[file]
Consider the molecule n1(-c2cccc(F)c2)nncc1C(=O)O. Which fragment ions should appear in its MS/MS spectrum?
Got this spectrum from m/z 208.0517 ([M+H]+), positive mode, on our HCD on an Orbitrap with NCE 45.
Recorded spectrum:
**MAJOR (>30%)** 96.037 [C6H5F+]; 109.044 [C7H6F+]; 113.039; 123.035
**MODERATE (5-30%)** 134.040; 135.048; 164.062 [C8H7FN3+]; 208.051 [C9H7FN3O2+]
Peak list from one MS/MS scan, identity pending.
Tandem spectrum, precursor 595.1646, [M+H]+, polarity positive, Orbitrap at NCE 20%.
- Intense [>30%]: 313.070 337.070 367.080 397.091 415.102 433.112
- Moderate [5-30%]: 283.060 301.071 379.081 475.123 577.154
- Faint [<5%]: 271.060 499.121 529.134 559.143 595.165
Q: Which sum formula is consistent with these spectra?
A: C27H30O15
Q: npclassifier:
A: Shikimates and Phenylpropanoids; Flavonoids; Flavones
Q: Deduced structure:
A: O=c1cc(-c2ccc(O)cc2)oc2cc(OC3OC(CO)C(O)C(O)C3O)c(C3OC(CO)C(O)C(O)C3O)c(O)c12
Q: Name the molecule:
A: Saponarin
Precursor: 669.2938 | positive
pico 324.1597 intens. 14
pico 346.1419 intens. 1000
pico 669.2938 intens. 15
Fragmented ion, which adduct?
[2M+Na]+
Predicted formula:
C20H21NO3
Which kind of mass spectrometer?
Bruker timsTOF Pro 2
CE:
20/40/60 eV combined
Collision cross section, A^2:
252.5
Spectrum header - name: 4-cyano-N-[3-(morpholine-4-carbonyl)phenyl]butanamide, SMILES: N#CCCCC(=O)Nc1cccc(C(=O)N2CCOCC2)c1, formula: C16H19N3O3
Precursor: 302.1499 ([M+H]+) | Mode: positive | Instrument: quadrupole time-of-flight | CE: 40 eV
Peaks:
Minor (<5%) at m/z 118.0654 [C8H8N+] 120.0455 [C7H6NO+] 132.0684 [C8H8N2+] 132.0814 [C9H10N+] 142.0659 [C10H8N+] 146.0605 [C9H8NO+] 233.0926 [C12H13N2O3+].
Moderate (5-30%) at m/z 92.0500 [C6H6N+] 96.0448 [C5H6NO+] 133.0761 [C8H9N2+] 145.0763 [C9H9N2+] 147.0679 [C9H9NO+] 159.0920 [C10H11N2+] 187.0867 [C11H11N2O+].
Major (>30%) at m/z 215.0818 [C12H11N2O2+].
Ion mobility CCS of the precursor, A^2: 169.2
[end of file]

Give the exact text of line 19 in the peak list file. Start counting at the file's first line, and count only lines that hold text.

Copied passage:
Precursor: 669.2938 | positive